A short walk takes you to Hackescher Markt - a shopping district with some hidden gems. The Hackesche Höfe (courtyard) is quite famous and is comprised of a labyrinth of eight courtyards, accessible through Rosenthalerstraße 40’s main arched entrance. The courtyard complex was opened on 23 September 1906 after several years of construction. There's some cute little cafés, bars and restaurants are favorite places for relaxed shopping breaks.

Next to Hackescher Höfe, at Rosenthalerstraße 39, is Dead Chicken Alley covered in art and graffiti. The alley was bought by some guys during the Nazi regime, when there was no freedom of expression. They decided to buy the alley so that they could paint whatever they wanted. And from that, it became a place dedicated to self-expression. Here you'll find the Anne Frank Museum and Monsterkabinett - a kind of horror house wonderland of massive robotic creatures.


New Synagogue

On the night of November 9th 1938, Kristallnacht (The Night of Broken Glass), synagogues burned all over Germany including the New Synagogue (Neue Synagoge). But the district chief referred to the preservation of historical monuments, called the fire brigade and had the fire extinguished. He was one of the few people who stood up to protect their Jewish neighbours and against the destruction and persecution during this night.

Today, the golden dome of the synagogue shines far above central Berlin. The building with the permanent exhibition is one of the city's most outstanding buildingsL it is the center of Jewish culture and at the same time an important place of remembrance. The building was finished in 1866 and can accomodate 3000 people, succeeding the Old Synagogue which the community outgrew.

During World War II, bombs almost completely destroyed the building and in 1958, the authorities had the main synagogue room blown up, citing the danger of collapsem leaving only the facade up as a memorial against war and fascism. On the 50th anniversary of Kristallnacht, the New Synagogue Berlin - Centrum Judaicum Foundation was founded to rebuild the synagogue. In 1995, after reunification, the repaired and modernized building was opened.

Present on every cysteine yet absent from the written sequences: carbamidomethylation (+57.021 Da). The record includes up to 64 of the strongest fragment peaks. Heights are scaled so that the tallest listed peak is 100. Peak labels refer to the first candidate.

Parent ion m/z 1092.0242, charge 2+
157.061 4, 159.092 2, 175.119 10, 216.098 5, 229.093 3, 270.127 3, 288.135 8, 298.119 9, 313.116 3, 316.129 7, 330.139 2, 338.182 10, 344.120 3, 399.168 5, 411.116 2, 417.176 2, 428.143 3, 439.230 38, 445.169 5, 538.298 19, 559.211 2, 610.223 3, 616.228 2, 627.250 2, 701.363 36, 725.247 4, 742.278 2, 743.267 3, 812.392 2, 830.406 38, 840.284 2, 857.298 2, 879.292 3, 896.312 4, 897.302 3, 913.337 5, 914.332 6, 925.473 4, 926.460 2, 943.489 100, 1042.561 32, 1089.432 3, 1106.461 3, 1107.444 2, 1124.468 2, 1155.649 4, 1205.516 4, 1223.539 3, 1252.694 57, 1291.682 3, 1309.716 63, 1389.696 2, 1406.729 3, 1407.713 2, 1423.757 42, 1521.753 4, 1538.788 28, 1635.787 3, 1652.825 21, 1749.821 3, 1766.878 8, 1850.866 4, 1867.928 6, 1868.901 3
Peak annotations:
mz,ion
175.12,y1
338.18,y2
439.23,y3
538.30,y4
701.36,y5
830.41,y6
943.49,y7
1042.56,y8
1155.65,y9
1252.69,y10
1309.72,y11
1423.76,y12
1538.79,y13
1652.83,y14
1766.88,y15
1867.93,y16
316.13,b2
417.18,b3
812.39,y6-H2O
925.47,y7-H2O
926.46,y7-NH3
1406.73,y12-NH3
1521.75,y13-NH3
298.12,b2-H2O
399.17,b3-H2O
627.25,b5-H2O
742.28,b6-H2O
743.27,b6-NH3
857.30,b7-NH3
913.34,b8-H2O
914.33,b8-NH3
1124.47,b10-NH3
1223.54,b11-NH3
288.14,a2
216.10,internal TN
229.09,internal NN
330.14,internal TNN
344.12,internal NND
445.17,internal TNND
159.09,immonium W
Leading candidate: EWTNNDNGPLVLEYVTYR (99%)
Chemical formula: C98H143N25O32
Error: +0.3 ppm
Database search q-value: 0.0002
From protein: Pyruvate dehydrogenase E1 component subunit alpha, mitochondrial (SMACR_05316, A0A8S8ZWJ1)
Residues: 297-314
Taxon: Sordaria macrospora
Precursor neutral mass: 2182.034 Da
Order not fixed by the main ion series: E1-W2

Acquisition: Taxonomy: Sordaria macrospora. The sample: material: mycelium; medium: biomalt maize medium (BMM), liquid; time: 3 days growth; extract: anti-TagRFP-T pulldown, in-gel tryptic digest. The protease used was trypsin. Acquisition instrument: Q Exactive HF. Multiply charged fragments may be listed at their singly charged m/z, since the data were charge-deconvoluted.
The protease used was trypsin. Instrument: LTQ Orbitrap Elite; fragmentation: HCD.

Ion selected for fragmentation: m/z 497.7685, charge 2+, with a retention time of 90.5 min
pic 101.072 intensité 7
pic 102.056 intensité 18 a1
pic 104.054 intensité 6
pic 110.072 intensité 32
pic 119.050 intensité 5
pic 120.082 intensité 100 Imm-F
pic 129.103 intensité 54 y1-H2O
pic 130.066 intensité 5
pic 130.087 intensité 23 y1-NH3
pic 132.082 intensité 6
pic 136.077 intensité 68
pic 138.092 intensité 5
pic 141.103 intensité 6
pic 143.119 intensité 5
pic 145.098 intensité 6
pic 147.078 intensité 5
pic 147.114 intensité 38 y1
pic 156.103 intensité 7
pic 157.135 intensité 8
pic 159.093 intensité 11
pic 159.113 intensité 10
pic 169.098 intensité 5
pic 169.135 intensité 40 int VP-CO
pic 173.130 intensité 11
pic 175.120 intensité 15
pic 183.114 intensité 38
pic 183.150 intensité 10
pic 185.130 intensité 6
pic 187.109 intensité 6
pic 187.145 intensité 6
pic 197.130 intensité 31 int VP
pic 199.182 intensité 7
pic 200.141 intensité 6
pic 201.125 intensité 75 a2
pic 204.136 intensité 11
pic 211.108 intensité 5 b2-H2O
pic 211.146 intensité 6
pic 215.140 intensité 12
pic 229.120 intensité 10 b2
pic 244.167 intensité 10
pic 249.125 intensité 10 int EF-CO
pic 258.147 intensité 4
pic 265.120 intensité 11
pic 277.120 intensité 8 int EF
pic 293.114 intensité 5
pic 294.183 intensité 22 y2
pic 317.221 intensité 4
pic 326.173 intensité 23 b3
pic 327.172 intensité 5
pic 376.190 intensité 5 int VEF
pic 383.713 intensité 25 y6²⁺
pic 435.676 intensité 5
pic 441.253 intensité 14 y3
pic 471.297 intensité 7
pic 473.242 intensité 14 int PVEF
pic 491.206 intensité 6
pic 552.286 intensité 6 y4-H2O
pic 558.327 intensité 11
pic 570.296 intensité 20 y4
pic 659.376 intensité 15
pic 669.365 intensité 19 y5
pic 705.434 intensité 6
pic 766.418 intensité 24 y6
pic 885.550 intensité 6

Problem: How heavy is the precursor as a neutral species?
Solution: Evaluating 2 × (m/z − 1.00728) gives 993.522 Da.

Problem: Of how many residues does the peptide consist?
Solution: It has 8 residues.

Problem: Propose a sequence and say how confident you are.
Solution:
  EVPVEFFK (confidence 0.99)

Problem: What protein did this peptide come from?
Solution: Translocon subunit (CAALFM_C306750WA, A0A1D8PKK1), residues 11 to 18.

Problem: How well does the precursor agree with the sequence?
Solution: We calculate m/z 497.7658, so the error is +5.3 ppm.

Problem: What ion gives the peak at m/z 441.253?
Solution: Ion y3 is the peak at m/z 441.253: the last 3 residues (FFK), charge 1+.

Berlin Cathedral

A 15 minute walk will get you to the Berlin Cathedral (Berliner Dom). The history of the Cathedral dates back to the 1451, and former buildings were originally part of the Berlin City Palace. Constructed between 1894 and 1905, the cathedral contains the Hohenzollern royal crypt which is the final resting place of, amongst around a hundred others, Prussian King Frederick William I.

It's undergone multiple transfomations and, like many buildings in the area, was severely damaged during the World War II. After the division of Germany, the cathedral was in East Berlin. The work on restoring the building began there in 1975, although in a simplified form. The full restoration was only completed in 1993, four years after the Berlin Wall fell.

The building is on Museum Island, which contains five famous and notable museums - the Altes Museum (Greek and Roman artifacts), the Neues Museum (Bust of Nefertiti and collections from the Stone Age to the Iron Age), the Alte Nationalgalerie (19th-century artworks), Bode Museum (Byzantine art, sculptures, and a notable collection of coins and medals), and the Pergamon Museum (Pergamon Altar and the Ishtar Gate of Babylon). Berlin has over 175 museums.



“That was only a prelude, there where they burn books, they burn in the end people.” reads a translated quote from Heinrich Heine on the plaques on wither side of the memorial.